Blog Posts for Research

All Writing Is Creative Writing

Posted by BJ Buckley, Mar 17, 2015 1 comment

What is thinking? Are there different modes of thought? How do we learn? Why do we respond so powerfully and intensely to the world’s beauty and to the beauty of things made by humans in response, to art in all its forms? What are the connections between our responses to paintings, music, dance, theater, poetry, and stories, our own impulses to make and create, and learning?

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New Reasons to Teach and Learn Through the Arts

Posted by Mariale Hardiman, Mar 16, 2015 4 comments

Do you still sing the alphabet when you need to recall the order of letters? Do you chant the poem “Thirty Days Hath September…” when trying to remember how many days there are in a month? Now think about your time in school. My guess is that, like me, you remember school plays, a catchy song when you studied a foreign language, or the content of a science or history lesson when you made a poster or diorama. Yet, how many of us remember the content of the tests or quizzes we took in school?

Most of us have had some experiences that support the idea that using art helps us to remember information better. We would also likely agree that as we progressed through our schooling, learning with and through the arts seemed to diminish, replaced with more traditional types of learning such as lectures and text-based inputs and outputs.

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Arts Education and Cognitive Development: Compiling the Research

Posted by Jeff Poulin, Mar 16, 2015 4 comments

More and more, we at Americans for the Arts are talking about the transformative power of the arts, echoing the work that has happened at a local level in the arts across America for the past several decades. However, as I move more and more into the education space, I hear a call for the hard facts amongst the heart-warming stories. Education decision makers want to see results, they want to see change, and they want to draw a correlation between the two.

As a professional arts education advocate, I can keep up with most of these requests, but recently I found myself at a bit of a cross roads. I was in Los Angeles, speaking with a self-described ‘music education evangelist,’ who was telling me all about some research that had been conducted on the impact of arts education on the cognitive functions of the brain. Arts Education, he said, could work to close the opportunity gap faster than other – more conventional – tactics.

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Top 10 Reasons to Support the Arts in 2015

Posted by Randy I. Cohen, Mar 13, 2015 8 comments

With the arts advocacy season fully upon us, the following is my updated “10 Reasons to Support the Arts.” Changes this year include updating #3 with the BEA’s new Arts in the GDP research, #8 to include a statement about the benefits of the arts in the military, and #10 includes the new Creative Industries data (now current as of January 2015).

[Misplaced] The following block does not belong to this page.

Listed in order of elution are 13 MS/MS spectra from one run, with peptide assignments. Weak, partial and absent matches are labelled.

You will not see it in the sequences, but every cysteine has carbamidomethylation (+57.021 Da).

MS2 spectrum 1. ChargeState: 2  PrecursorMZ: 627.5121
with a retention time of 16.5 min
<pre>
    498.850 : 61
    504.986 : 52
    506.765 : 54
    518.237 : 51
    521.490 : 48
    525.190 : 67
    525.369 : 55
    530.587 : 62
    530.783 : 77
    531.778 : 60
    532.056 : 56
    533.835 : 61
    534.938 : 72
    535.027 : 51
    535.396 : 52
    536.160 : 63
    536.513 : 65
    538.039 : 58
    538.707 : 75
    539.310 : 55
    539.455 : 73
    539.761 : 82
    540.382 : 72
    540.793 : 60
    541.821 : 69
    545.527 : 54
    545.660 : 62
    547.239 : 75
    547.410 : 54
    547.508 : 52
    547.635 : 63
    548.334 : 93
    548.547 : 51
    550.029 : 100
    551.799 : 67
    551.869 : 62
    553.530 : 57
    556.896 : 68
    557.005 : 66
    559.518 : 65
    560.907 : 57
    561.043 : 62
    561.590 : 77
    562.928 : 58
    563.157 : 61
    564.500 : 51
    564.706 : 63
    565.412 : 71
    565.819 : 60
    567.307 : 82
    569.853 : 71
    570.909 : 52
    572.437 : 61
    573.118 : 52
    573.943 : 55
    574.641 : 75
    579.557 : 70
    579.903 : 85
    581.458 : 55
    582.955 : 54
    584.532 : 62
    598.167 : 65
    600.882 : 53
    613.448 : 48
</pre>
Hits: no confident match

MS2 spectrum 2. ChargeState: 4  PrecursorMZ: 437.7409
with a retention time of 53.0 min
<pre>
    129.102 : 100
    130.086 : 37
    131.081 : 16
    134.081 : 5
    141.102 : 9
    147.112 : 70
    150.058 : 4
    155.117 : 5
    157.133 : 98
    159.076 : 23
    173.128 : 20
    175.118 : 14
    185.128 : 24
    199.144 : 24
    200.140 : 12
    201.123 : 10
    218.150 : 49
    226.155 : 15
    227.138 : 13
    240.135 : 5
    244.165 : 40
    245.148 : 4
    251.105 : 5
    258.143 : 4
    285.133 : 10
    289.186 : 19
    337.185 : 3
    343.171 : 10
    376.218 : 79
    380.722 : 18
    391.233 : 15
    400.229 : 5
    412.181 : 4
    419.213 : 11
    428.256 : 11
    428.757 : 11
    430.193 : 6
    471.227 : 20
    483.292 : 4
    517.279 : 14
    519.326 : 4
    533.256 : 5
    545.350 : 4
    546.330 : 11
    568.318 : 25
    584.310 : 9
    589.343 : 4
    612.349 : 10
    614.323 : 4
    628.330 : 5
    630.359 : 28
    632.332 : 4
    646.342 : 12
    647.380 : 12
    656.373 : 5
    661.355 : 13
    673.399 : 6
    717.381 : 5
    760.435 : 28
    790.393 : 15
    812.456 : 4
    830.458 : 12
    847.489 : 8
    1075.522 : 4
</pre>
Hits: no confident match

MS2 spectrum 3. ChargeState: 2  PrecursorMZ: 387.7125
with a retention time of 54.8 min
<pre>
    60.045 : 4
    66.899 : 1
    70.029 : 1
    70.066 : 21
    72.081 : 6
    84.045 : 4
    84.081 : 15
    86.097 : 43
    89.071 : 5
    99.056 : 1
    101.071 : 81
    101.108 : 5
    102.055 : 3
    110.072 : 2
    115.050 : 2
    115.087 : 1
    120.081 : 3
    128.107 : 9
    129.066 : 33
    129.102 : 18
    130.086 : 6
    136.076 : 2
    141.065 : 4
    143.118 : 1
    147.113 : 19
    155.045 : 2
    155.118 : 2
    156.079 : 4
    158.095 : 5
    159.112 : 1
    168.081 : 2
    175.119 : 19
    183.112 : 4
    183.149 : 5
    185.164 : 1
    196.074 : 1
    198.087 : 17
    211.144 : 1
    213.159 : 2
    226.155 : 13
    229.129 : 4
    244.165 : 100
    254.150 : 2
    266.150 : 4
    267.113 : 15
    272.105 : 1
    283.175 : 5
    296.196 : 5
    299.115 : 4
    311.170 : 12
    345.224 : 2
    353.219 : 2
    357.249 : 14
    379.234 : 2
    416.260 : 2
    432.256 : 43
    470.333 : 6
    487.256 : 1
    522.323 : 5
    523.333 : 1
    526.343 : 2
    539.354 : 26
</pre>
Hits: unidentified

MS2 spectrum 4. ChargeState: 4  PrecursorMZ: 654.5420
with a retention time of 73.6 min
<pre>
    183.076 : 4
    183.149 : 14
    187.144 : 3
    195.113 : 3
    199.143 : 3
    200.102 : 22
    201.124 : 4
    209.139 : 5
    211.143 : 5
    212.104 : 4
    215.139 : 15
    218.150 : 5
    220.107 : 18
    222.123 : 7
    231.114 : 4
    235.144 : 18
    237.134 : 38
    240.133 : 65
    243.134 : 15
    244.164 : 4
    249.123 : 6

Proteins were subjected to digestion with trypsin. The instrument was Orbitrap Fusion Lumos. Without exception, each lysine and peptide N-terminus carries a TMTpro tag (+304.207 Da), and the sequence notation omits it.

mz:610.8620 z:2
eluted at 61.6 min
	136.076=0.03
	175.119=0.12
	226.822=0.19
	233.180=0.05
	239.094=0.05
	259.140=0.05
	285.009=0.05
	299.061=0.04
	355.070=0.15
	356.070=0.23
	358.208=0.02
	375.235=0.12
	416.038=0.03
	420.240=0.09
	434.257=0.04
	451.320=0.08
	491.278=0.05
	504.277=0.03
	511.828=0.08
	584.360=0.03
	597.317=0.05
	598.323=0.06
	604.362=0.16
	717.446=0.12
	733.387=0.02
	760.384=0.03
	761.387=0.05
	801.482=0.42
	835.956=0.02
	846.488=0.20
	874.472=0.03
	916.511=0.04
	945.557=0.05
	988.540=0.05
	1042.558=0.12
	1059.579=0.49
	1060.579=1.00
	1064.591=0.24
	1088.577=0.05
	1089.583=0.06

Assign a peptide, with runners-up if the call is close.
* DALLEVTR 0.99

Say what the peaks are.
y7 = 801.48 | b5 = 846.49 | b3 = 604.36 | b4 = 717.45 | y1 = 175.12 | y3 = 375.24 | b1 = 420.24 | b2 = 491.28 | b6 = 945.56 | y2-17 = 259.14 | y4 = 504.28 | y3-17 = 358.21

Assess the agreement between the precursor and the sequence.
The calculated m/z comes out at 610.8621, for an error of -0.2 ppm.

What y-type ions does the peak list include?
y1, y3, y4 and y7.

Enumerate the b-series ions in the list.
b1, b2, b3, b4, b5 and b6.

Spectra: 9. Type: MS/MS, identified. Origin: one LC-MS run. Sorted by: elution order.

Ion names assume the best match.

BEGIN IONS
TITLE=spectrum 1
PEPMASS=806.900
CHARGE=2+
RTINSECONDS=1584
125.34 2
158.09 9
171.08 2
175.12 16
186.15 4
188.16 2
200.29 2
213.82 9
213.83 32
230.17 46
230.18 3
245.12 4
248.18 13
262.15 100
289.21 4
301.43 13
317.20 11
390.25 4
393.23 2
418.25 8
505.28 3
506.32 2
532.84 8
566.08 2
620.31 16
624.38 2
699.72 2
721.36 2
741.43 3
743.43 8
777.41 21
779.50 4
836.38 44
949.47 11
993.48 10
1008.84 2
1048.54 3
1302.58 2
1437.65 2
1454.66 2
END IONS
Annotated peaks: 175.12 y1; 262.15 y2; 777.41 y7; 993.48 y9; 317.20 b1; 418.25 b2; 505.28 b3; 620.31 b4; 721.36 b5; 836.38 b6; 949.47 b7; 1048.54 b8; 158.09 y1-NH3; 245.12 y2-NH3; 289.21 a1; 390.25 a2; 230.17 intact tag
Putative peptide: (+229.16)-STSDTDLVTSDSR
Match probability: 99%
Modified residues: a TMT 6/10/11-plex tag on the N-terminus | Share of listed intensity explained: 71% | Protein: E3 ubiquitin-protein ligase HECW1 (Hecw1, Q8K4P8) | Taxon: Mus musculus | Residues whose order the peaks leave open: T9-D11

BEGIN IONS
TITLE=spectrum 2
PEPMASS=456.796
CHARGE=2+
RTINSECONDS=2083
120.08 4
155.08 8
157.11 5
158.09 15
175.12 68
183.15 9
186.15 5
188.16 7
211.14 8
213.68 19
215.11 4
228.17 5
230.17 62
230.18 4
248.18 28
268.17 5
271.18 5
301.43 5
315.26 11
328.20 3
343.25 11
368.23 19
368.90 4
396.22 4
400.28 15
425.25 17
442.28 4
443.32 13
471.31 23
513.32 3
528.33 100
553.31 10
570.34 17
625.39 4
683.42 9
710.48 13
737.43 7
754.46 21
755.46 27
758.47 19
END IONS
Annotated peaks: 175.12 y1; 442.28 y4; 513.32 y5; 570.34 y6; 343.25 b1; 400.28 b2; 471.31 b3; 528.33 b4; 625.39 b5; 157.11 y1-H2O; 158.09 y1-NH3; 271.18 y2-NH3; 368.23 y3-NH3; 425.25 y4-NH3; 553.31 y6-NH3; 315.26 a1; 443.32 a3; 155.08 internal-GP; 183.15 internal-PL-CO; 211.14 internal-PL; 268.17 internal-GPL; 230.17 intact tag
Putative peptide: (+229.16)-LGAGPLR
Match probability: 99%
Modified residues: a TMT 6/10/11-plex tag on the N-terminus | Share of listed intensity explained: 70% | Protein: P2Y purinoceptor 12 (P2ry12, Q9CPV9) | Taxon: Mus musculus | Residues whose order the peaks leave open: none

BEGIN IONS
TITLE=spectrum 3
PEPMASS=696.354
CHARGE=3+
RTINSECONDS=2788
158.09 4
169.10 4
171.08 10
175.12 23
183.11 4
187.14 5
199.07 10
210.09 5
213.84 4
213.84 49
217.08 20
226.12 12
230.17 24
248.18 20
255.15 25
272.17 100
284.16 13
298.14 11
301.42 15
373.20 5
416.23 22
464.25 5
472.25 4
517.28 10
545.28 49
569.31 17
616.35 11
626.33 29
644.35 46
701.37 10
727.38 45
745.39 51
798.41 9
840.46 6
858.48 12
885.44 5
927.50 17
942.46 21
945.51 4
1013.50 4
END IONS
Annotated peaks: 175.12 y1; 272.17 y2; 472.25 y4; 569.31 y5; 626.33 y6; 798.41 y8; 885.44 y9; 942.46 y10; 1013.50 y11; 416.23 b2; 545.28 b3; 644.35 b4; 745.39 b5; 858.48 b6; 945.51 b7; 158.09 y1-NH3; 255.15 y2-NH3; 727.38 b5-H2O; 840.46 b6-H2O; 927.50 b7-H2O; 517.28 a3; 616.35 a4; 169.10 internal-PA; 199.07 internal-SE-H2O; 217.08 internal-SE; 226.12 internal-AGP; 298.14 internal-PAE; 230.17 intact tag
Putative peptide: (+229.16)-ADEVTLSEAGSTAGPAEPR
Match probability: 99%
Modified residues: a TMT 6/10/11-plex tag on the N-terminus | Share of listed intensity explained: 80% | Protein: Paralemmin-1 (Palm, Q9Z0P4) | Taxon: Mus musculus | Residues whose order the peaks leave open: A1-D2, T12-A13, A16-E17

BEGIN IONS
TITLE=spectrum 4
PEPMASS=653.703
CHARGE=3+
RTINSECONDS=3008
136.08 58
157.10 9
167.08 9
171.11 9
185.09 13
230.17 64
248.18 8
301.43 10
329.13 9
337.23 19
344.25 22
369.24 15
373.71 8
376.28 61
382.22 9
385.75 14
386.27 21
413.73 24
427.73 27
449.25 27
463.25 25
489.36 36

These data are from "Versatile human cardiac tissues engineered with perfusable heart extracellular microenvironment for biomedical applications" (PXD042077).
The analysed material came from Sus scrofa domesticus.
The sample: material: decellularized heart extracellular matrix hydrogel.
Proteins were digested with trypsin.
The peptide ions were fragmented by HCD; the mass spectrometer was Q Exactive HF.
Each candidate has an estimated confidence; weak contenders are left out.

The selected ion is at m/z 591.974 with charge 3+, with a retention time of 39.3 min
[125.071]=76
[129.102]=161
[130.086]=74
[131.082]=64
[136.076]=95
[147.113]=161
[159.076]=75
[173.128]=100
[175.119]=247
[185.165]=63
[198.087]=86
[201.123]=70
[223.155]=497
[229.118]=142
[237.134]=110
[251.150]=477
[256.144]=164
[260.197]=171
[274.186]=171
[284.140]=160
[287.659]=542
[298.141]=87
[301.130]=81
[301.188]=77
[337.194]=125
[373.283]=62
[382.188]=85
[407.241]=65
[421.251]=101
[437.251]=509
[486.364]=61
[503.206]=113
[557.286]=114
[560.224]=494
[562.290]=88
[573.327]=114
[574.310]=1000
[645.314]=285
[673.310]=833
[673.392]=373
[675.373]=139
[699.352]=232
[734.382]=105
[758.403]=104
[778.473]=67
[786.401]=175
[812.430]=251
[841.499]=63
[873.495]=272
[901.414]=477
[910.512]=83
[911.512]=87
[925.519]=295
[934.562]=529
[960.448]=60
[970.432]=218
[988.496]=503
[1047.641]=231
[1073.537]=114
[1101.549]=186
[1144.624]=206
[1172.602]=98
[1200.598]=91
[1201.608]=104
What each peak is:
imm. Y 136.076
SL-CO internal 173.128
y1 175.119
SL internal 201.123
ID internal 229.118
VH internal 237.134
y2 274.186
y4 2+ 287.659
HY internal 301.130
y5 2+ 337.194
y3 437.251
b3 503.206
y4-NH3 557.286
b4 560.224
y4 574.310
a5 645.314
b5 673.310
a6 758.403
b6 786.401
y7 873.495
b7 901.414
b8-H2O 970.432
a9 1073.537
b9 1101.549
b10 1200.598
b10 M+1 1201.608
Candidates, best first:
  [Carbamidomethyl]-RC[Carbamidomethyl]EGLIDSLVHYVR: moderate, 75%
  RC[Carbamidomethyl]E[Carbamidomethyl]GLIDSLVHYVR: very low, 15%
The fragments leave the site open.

This is just one of many arrows to include in your arts advocacy quiver. While it’s a helpful one, we know there are many more reasons to support the arts. What are yours? Please share your #11 (and more!) in the comments section below. What a great collection we can build together.

Please feel to share and post this as you like. You can download a handy 1-pager here.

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What’s Measured, Matters . . .

Posted by Randy I. Cohen, Mar 11, 2015 0 comments

BEA’s Arts in the GDP Study: What Next?

In January 2015, the U.S. Bureau of Economic Analysis (BEA) and National Endowment for the Arts (NEA) released its revised Arts and Cultural Production Satellite Account (ACPSA)—a set of measures of arts and culture in the economy, including its share of Gross Domestic Product (GDP). Much has been written about the truly mind-bending sum of $698.7 billion in industry expenditures—a substantial contributor to the economy that supported 4.7 million jobs in 2012 and represented 4.32 percent of GDP.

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Youth Arts – Pathways to Mastery

Posted by Myran Parker-Brass, Feb 25, 2015 0 comments

In 2009, the Boston Public Schools (BPS) committed to building and deepening arts education for all students K-12. They created the Arts Expansion Initiative (AEI). This commitment of the district, local funders and partners has resulted in:

  • increased numbers of certified arts teachers in our schools;
  • increased percentage of K-8 students receiving weekly arts instruction from 67% to 87%;
  • an increase of high school students receiving any arts instruction from 24% to 56%;
  • increased capacity for arts partners supporting arts education in schools.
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